Another object of the invention is the provision of a prosthetic foot of the aforementioned character in which the forefoot and heel portions of the prosthesis are fabricated from superimposed laminates maintained in operative relationship by an encapsulating polymer, and further in which said foot is susceptible to bending stress determined by the number of the laminates and polymers in the respective element. Thus, the laminates are encapsulated in a polymer and capable of spring stress response as loads are imposed thereupon during the utilization of said foot.
A further object of the invention is the provision of a prosthetic foot of the aforementioned character which consists of continuous, integrally and simultaneously formed attachment, ankle, arch and toe sections of said forefoot portion, and attachment and heel sections of said heel portion, said sections being fabricated as a unitary structure by polymer impregnation of superimposed reinforcing laminae maintained in the desired configuration of said foot and said sections being capable of spring stress generated energy storage whereby the subjection of the prosthetic foot to bending moments will cause uniform transmission of spring stress through said sections of said foot.
The polymers utilized to encapsulate the fibrous laminae are characterized by elasticity and flexibility so that the foot prosthesis deflects proportionally to the engagement of said prosthetic foot with an adjacent surface, causing the resultant energy to be stored and subsequently released when the gait of the amputee incorporating thrust and lift components results in the utilization of the stored energy and a consequent reduction of the energy expended by the amputee.
In order to impart a cosmetic aspect to the prosthetic foot, after proper fitting of the foot to insure that it is properly balanced and of appropriate size, the prosthesis may be encapsulated in a suitably shaped cosmetic shroud. The shroud must be sufficiently flexible so as not to inhibit the free movement and flexure of the foot, but, because of the inherently resilient and stress-absorbing characteristics of said foot, little dependence is needed upon the ancillary cushioning action of the shroud.
Consequently, the foot of my invention is characterized by extreme light weight, instantaneous response to imposed loads and correspondingly instantaneous delivery of stored energy when the gait of the wearer indicates that such stored energy is to be released. The wearer of the foot may engage in a wide variety of activities which were precluded in the past, or in activities in which the wearer's enjoyment was limited, because of the structural limitations and corresponding performance of prior art prostheses. Running, jumping and other activities are sustained by the foot and it may be utilized in substantially the same manner as the normal foot of the wearer.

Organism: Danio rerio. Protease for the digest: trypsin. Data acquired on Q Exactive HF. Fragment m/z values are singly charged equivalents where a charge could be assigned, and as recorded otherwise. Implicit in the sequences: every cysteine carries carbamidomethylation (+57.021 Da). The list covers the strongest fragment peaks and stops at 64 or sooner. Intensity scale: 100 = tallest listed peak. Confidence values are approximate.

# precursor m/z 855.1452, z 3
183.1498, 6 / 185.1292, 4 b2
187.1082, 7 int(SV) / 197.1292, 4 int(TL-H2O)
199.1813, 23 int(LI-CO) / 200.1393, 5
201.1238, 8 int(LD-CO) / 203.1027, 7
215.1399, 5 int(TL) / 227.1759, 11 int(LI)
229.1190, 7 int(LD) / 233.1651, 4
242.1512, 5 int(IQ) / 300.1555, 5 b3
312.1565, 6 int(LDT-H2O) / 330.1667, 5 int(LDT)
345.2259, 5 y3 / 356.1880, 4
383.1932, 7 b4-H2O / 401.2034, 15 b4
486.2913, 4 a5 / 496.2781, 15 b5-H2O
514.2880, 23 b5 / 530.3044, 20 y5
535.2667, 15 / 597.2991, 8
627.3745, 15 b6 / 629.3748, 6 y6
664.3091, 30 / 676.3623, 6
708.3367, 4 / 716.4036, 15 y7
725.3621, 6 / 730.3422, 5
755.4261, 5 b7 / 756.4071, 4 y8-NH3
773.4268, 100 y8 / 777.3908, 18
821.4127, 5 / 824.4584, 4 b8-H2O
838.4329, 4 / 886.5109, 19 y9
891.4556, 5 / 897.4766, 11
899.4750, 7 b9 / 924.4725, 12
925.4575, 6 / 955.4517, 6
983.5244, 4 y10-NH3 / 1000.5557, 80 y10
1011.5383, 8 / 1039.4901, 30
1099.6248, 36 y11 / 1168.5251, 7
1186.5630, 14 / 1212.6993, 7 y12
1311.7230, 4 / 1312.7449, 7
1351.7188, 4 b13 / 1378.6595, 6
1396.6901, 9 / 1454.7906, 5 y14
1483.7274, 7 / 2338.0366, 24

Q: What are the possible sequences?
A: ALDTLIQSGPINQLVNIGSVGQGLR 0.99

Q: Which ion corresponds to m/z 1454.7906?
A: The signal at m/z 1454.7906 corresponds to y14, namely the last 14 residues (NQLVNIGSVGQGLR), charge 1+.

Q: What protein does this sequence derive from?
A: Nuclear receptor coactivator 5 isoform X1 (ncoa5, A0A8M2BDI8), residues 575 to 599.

Another object of my invention is to provide a prosthesis of the aforementioned character that may be completely or substantially disposed within the patient's shoe, thus providing an optimum cosmetic appearance.
Yet another object of my invention is the provision of a prosthetic foot of the aforementioned character which consists of continuous, integrally and simultaneously formed attachment, arch and toe sections of said forefoot portion, and attachment and heel sections of said heel portion.
An additional object of my invention is the provision of a prosthetic foot of the aforementioned character in which the aforedescribed forefoot and heel portions may be manufactured by various expedients, including injection molding and/or the use of thermoplastic materials and processes, or any of a range of combinations thereof.
Other objects and advantages of the invention will be apparent from the following specification and the accompanying drawings, which are for the purpose of illustration only.
FIG. 1 is a front elevation view of a prosthesis constructed in accordance with the teachings of the invention;
FIG. 2 is a plan view of a prosthesis constructed in accordance with the teachings of the invention;
FIG. 3 is a side elevation view, taken along line 3--3 of FIG. 2;
FIG. 4 is a side elevation sectional view, taken along line 4--4 of FIG. 2;
FIG. 5 is a partially sectional side elevation view of an alternative embodiment of the prosthesis of the invention, similar to the view shown in FIG. 3; and
FIG. 6 is a side elevation view of an alternative embodiment of the invention, similar to the view of FIG. 3.
Referring to the drawings, and particularly to FIG. 3 thereof, I show a foot prosthesis 10 constructed in accordance with the teachings of the invention and including a forefoot portion 12 and a heel portion 14 secured thereto.
The forefoot portion 12 preferably includes an attachment section 22, a curvilinear ankle section 24, an arch section 26 and a toe section 28. The heel portion 14 preferably includes an attachment section 32 and a heel section 34 projecting rearwardly therefrom. The various sections of the forefoot and heel portions, respectively, are preferably formed integrally with one another and simultaneously by the incorporation of a plurality of laminae 16, FIG. 4, embedded in a hardened, flexible polymer, similar to the fabrication methods taught in my above-noted patents.
The forefoot and heel portions of my invention, as well as the inventions of my above-noted patents, may also be manufactured by various other expedients, including injection molding and/or the use of thermoplastic materials and processes, or any of a range of combinations thereof.